...your personal escorts, even yourselves.

And we need them now.

With such a force arrayed against us,
it's time to discuss other options.

Other options?!

Don't you wish at least
to lead your men onto the field...

...and barter a better deal with Longshanks...

...before you run?
- Sir William...

- We cannot defeat them!
- We can!

- Sir William!
- And we will!

We won at Stirling, and still you quibble!

We won at York
and you would not support us.

If you'll no stand up with us now,
I'd say you're cowards.

If you are Scotsmen...

...I'm ashamed to call myself one.

Please, Sir William, speak with me alone.

I beg you.

You've achieved
more than anyone ever dreamed.

But fighting these odds,
it looks like rage, not courage.

It's well beyond rage.

Help me.

In the name of Christ, help yourselves!

Now is our chance! Now!

If we join, we can win. If we win...

...we'll have what none of us
have ever had before.

A country of our own.

You're the rightful leader...

...and there is strength in you, I see it.

Unite us.

Unite us! Unite the clans!

- All right!
- Right.

This cannot be the way.

You said yourself...

...the nobles will not support Wallace.

So how does it help us
to join the side that is slaughtered?

I gave him my word.

I know it is hard.

Being a leader is.

My son...


Look at me.

I cannot be King.

You and you alone can rule Scotland.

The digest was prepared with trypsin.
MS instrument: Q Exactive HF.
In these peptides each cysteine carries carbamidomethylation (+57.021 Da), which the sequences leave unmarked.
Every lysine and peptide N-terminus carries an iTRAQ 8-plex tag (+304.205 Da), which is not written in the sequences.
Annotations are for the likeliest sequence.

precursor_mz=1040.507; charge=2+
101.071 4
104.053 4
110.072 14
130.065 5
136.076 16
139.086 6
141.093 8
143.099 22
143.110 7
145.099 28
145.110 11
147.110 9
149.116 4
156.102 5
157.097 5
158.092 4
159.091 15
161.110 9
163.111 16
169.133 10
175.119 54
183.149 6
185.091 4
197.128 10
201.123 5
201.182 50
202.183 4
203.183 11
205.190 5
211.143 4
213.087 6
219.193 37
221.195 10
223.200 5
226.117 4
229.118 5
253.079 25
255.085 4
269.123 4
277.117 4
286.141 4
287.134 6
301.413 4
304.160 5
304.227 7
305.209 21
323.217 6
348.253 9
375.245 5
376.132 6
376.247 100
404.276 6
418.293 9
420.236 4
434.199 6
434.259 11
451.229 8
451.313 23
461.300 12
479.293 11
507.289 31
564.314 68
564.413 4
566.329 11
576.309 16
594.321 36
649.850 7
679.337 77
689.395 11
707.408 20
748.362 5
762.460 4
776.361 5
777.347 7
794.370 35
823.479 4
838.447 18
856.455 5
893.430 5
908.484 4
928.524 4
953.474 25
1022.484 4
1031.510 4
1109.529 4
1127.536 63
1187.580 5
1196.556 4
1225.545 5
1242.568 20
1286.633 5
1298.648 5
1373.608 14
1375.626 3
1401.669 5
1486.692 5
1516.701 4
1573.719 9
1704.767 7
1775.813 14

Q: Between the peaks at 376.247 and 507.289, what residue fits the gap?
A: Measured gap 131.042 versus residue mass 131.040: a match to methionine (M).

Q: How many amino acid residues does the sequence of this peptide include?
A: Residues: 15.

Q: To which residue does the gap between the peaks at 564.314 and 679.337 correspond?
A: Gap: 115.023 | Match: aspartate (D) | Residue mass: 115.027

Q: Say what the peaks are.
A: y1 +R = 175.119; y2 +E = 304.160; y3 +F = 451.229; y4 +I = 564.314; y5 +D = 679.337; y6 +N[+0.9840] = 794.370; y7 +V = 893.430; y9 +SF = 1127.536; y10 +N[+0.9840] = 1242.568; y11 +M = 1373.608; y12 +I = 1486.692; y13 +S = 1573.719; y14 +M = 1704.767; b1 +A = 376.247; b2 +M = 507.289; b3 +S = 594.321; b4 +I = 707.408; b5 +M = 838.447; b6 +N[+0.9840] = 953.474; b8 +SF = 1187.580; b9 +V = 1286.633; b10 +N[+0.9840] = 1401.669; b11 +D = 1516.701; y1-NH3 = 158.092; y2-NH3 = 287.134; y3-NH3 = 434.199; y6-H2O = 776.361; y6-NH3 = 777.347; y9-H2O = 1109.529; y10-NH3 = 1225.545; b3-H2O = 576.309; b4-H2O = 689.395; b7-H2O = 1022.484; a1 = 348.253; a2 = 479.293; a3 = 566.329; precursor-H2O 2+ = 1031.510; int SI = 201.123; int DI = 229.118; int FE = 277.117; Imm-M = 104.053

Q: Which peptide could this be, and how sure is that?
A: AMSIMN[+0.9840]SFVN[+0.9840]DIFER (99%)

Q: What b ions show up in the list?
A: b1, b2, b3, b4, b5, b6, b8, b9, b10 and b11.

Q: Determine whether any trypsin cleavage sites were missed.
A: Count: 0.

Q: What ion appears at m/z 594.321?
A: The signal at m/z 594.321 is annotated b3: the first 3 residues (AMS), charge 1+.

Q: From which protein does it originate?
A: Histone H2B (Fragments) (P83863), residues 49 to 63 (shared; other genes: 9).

What I tell you, you must do.

Not for me, not for yourself...

...but for your country.

Right, lads, make way. Coming through.

Make way, lads.

The Bruce is not coming, William.

He'll come.

Mornay and Lochlan have come.

So will the Bruce.

Quite a lovely... gathering.

Wouldn't you agree?

The archers are ready, sire.

Not the archers.

My scouts say their archers
are miles away and no threat.

Arrows cost money.

Use up the Irish. The dead cost nothing.

And send in the infantry and cavalry.

- Infantry!
- Infantry!

- Cavalry!
- Cavalry!

- Cavalry!
- Cavalry!

- Advance!
- Advance!

Ah, good to see ye this morning!


Glad to have ye with us.

Watch this.

Mornay? Lochlan?

I gave Mornay
double his lands in Scotland...

...and matching estates in England.

Lochlan turned... for much less.


I beg your pardon, sire?
Won't we hit our own troops?


But we'll hit theirs as well.

We have reserves.



- Archers!
- Archers!

Send in our reinforcements.

- Send in the rest!

Bring me Wallace.

Alive, if possible.

Dead... just as good.

Send us news of our victory.

Shall we retire?

Ya! Ya!

Protect the King.


Aagh! Aagh!

Get up! Get up!

Get up! Get up!

- Get him out of here!
- Jesus!



I'm dying.

Let me be.


You're going to live.

I've lived long enough to live free.

Proud... see you become the man you are.

I'm a happy man.

I'm the one who's rotting.

But I think your face looks graver than mine.


We must have alliance
with England to prevail here.

You achieved that.

You saved your family...

...and increased your land.

In time, you will have
all the power in Scotland.


Titles. Men.

Power. Nothing.

- Nothing?
- I have nothing.

Men fight for me because if they do not
I throw them off my land...

...and I starve their wives and children.

Those men...

...who bled the ground red at Falkirk...

They fought for William Wallace,
and he fights...

...for something that I've never had.

And I took it from him when I betrayed him...

...and I saw it in his face
on the battlefield.

And it's tearing me apart.

Well, all men betray. All lose heart.

I don't want to lose heart!

I want to believe... he does.

I will never be on the wrong side again.



Lord Craig, is it true about Mornay?


Wallace rode into his bedchamber